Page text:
Although the number of people joining the Twitter stream is low (2.4% of the total number attending the conference), this is in keeping with previous studies surveying academic activity on Twitter . Furthermore, this percentage may actually be representative of anesthetists who use Twitter—a recent survey of AAGBI members reported Twitter usage of 8% [ ] and only 60% of Twitter account holders are active [ ]. Despite these small numbers, our findings are similar to those previously described at both medical and nonmedical conferences [ - , ]. Twitter usage has grown in a viral manner and has more than 200 million accounts with the number of daily tweets increasing by 110% during 2011 to more than 230 million tweets per day [ ]. The AAGBI membership survey [ ] would suggest that anesthetists have yet to embrace the exponential adoption of this new technology.
Internal reliability analyses of our classification of tweets during the conference showed a statistically significant level of intraobserver agreement that suggests that our classification system was robust.
There are many ways to use Twitter at a medical conference to enhance the experience for both those at the conference and those unable to attend. Each conference should have a Twitter profile, as should the organizer. These profiles should be promoted well in advance to maximize the number of followers, and the usefulness, of Twitter at the conference. Conference organizers should also agree on a hashtag in advance and publicize it extensively with members. The hashtag should be as short as possible to leave as much of the 140 characters for the message itself.
The conference organizers used Twitter effectively during the period before the conference to generate excitement and interest, advertise keynote presenters and workshops, and to guide delegates about registration details as illustrated in. Attendees did not use Twitter before the conference to plan their trip, accommodation, coordinate their arrangements, or share information with colleagues [ ]. Reasons could include the low number of Twitter users and Twitter naïveté, and this is an area for conference organizers to consider in the future.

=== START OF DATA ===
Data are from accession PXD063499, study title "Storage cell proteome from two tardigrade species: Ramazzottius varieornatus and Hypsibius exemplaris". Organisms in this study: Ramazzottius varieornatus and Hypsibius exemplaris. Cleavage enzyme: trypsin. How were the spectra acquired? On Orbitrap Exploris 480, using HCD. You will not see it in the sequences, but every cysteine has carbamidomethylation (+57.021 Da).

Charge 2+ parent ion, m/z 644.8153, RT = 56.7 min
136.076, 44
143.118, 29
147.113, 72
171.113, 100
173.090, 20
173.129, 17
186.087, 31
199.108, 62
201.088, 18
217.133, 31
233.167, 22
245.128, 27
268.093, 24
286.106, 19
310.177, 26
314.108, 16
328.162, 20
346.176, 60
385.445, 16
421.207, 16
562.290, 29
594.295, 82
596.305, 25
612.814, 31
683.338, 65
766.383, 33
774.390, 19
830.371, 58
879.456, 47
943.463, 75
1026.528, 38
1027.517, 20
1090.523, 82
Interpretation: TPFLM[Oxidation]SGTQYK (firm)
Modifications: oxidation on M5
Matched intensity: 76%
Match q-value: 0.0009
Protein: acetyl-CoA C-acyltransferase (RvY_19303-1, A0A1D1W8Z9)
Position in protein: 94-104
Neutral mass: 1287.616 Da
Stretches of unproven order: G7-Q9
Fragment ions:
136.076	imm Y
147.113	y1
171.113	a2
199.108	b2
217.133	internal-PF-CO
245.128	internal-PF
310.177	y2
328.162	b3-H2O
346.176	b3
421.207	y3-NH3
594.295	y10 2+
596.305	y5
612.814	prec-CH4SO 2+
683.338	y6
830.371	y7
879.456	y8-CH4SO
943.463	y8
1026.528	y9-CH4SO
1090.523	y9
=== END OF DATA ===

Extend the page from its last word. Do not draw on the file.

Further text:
Most of the tweets were sent during the congress itself. Twitter usage was not maximized by the organizers to update delegates on last-minute changes or to remind participants of parallel sessions or additional sessions, such as sponsored lunchtime meetings. Attendees at the conference used Twitter to take notes from presentations (as illustrated in). Because of the small length of tweets, these usually take the form of learning points or salient messages [ - ]. This can be a useful way to remember the little gems of information learned at a congress. Looking at what other people at the congress tweeted or retweeted can further reinforce the “real” learning points from each talk or session [ ].
Questions were not posted by any of the Twitter stream contributors to the #WSM12 hashtag probably because of the small numbers involved, but also because systems for posting questions to the presenters had not been arranged by the organizers of the conference nor advertised to the delegates of the meeting in advance. Questions could have been posted by attendees or by people who were not at the meeting who might have questions relating to information posted on tweets. This could have led to a Twitter debate to argue, discuss, seek clarification, and post questions and answers during a presentation. This is usually done on mobile devices during the talk, and is often far less disruptive than whispering to one’s neighbor. The tweets for a particular talk can be collected together and displayed on a Twitter Wall, which is a live display of current tweets for that particular session. Although this can provide a useful means of discussion and posting questions, it can be distracting for speakers and is occasionally subject to abuse  and, therefore, not recommended. Perhaps a better option may be to display a list of questions generated on mobile devices during the session at the end of that session to use as a basis for discussion. By viewing posts, asking questions, and joining discussions, Twitter can even allow delegates to participate in parallel sessions at the same time [ ]. Discussion points were not used at all in the 2011 AAGBI conference as reported by McKendrick [ ]; however, several points of discussion were raised at this conference.